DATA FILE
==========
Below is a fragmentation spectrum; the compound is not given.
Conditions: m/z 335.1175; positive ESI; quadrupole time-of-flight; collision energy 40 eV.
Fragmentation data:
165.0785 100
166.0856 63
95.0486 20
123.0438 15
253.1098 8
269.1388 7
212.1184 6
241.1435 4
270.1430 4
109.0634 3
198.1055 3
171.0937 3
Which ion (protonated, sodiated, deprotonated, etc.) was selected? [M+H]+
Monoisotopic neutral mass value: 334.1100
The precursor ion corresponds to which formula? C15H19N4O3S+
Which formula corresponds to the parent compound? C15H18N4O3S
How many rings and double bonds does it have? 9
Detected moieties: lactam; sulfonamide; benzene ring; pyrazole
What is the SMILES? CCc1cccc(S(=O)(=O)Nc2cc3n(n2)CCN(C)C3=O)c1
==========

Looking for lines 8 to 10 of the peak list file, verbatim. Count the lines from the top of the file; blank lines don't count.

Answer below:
253.1098 8
269.1388 7
212.1184 6